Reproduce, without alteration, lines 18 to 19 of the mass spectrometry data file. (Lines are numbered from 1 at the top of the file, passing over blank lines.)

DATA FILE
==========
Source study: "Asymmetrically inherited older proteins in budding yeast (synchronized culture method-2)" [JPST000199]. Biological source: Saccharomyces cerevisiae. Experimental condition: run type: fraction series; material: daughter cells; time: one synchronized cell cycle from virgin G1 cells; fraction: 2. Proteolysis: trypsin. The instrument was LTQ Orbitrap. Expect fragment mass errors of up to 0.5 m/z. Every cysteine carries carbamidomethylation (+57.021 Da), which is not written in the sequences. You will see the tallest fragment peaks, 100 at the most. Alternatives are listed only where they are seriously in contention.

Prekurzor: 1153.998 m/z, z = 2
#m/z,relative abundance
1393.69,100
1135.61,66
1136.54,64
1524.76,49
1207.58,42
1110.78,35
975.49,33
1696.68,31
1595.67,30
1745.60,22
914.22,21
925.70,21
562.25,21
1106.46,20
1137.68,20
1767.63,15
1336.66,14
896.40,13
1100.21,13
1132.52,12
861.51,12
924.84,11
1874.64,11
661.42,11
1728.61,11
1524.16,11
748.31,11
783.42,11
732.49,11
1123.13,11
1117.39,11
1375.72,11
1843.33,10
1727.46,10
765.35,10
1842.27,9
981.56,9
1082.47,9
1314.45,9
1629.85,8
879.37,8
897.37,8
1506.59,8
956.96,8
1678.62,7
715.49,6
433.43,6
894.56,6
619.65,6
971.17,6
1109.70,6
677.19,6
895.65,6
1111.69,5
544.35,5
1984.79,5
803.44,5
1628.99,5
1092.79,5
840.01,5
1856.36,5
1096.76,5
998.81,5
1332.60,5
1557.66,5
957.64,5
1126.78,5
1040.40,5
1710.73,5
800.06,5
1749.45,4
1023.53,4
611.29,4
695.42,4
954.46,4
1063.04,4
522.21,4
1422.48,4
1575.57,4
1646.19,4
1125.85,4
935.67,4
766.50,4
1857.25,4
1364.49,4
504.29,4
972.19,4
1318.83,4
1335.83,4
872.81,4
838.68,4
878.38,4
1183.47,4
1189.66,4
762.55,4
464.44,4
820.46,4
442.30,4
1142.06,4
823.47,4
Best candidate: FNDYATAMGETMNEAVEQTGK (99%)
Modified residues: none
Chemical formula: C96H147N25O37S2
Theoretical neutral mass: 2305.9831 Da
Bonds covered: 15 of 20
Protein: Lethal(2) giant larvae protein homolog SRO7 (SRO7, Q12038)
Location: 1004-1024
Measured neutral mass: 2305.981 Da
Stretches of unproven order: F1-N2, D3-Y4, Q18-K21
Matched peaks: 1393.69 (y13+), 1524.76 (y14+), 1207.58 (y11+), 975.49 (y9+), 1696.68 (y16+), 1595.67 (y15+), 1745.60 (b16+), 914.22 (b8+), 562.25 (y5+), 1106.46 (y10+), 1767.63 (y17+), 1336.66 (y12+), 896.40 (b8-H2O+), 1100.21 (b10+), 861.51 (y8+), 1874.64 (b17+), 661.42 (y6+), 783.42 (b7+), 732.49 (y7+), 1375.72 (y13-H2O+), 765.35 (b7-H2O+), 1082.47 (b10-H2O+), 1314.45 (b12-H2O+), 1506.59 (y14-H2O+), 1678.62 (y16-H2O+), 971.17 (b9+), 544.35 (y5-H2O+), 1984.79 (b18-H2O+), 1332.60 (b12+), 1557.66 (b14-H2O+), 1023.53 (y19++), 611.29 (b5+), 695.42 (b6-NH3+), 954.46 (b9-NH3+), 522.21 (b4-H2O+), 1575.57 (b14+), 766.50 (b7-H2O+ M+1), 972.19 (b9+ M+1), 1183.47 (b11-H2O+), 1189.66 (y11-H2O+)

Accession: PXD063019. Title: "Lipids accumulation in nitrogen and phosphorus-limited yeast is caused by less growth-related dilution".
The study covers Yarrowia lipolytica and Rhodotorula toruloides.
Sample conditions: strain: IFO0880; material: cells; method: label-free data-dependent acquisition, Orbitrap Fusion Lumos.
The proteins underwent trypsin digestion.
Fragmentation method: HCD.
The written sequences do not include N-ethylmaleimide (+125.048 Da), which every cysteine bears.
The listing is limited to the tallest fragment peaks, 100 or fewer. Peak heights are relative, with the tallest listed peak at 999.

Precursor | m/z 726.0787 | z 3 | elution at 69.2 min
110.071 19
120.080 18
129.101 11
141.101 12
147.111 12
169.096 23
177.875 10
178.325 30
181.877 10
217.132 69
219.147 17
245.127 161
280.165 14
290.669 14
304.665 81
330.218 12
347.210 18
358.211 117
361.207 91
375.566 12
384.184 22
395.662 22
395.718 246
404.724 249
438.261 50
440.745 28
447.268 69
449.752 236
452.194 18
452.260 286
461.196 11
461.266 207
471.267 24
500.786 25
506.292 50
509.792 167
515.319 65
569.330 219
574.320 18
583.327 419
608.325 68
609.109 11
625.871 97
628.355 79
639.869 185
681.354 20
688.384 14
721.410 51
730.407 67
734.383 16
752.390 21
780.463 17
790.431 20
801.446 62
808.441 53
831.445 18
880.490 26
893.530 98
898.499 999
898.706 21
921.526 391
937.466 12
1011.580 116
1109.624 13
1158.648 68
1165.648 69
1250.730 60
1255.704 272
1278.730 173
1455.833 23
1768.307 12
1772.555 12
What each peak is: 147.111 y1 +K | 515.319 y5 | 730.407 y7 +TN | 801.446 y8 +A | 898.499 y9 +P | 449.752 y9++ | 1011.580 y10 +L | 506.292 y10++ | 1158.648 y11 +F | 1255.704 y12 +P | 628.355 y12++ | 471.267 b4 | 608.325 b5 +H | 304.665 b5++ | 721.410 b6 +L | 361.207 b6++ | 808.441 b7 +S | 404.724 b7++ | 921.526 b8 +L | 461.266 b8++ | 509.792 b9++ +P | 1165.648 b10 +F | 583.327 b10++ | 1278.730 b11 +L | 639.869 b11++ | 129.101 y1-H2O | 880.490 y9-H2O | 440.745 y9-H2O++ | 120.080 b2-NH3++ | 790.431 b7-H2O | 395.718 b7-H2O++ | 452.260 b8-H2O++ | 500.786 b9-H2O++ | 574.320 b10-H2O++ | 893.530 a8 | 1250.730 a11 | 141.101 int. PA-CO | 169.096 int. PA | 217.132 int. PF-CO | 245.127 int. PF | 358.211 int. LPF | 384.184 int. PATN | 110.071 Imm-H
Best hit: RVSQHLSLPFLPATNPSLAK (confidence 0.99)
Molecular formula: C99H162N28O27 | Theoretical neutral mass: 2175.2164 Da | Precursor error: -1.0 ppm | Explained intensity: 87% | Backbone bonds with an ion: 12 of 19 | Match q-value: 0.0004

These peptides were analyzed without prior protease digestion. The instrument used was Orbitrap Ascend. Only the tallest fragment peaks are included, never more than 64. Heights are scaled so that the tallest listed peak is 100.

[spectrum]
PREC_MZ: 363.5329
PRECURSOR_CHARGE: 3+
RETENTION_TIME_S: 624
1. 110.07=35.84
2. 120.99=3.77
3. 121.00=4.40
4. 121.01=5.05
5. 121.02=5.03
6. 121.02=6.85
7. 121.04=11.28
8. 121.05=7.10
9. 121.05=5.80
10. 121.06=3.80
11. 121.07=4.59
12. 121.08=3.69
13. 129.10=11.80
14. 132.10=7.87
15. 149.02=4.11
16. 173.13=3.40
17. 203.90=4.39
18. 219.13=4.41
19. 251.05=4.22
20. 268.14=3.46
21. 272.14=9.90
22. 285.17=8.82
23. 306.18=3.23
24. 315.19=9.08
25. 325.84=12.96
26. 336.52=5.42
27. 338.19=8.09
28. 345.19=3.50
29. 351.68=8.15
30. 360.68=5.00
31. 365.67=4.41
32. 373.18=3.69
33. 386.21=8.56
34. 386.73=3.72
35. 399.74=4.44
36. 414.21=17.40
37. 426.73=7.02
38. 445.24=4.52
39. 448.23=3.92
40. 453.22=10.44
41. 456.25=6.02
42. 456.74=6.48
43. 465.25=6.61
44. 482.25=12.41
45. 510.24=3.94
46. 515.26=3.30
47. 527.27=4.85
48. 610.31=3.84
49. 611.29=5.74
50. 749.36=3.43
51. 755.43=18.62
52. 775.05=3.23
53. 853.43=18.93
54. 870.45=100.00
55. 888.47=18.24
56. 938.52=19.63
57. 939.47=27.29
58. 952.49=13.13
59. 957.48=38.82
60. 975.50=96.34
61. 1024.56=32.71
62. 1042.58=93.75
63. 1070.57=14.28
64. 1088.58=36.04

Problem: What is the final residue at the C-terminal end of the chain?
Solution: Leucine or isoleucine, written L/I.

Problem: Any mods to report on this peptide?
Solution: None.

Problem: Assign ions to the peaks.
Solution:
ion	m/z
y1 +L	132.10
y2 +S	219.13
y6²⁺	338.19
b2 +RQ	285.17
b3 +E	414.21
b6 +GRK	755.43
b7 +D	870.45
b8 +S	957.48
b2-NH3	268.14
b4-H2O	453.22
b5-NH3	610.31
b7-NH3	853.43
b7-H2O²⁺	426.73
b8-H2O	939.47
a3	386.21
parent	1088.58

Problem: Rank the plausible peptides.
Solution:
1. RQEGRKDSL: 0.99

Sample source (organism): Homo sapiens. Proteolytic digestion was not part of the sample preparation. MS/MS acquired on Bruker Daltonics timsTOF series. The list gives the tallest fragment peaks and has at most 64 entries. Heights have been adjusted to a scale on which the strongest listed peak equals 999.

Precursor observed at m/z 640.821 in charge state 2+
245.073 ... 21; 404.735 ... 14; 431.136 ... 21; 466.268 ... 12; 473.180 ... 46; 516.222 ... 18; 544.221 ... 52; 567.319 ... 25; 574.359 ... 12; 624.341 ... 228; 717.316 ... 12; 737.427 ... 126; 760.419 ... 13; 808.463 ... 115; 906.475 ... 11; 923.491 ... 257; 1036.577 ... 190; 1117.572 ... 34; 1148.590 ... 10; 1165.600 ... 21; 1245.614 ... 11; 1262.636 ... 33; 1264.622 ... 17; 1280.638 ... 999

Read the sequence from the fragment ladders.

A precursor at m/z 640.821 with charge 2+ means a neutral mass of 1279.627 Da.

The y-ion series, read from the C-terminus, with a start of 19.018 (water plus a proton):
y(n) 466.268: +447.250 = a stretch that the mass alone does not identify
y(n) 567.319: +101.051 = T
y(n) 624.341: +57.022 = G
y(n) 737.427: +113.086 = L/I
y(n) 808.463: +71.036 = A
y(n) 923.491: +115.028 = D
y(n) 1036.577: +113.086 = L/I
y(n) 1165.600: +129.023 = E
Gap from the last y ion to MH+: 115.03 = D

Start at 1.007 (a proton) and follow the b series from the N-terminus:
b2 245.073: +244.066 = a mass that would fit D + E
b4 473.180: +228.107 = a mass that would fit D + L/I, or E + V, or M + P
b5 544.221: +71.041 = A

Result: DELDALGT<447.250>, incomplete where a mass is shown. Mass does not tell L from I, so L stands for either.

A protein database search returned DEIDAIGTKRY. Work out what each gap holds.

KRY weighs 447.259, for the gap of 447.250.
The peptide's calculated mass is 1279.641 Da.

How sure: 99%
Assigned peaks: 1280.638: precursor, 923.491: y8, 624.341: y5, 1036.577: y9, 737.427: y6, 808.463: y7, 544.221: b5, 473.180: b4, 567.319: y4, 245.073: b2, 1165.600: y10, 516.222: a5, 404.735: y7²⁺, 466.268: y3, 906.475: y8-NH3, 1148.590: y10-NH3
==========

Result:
1137.68,20
1767.63,15